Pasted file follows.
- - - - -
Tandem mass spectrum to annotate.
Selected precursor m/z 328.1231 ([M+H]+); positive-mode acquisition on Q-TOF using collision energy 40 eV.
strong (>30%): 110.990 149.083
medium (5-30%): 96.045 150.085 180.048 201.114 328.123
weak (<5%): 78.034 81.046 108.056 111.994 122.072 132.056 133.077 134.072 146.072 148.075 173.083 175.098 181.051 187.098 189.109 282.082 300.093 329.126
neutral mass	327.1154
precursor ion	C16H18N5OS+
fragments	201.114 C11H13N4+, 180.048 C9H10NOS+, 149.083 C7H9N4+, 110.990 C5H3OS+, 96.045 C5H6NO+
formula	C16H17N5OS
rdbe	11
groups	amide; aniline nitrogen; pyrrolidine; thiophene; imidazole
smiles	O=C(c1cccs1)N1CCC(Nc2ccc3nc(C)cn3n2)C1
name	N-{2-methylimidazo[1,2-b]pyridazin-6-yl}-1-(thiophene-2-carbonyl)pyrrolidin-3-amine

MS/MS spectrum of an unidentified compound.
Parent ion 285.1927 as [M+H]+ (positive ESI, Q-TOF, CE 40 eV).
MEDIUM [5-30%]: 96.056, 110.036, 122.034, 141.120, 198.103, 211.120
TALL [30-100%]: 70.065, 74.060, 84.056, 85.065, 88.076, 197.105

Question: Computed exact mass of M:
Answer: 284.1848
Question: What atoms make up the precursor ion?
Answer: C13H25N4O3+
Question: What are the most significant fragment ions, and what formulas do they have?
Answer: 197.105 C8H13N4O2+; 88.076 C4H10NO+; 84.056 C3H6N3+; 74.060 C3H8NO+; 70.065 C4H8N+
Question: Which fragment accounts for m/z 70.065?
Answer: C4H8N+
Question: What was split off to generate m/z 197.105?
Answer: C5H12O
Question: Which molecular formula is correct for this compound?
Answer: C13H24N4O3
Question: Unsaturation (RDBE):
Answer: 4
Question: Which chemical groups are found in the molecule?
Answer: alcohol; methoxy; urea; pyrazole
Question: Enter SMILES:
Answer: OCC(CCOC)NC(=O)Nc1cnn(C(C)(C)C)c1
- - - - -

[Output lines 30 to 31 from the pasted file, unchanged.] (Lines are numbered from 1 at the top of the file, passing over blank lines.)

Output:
Question: Unsaturation (RDBE):
Answer: 4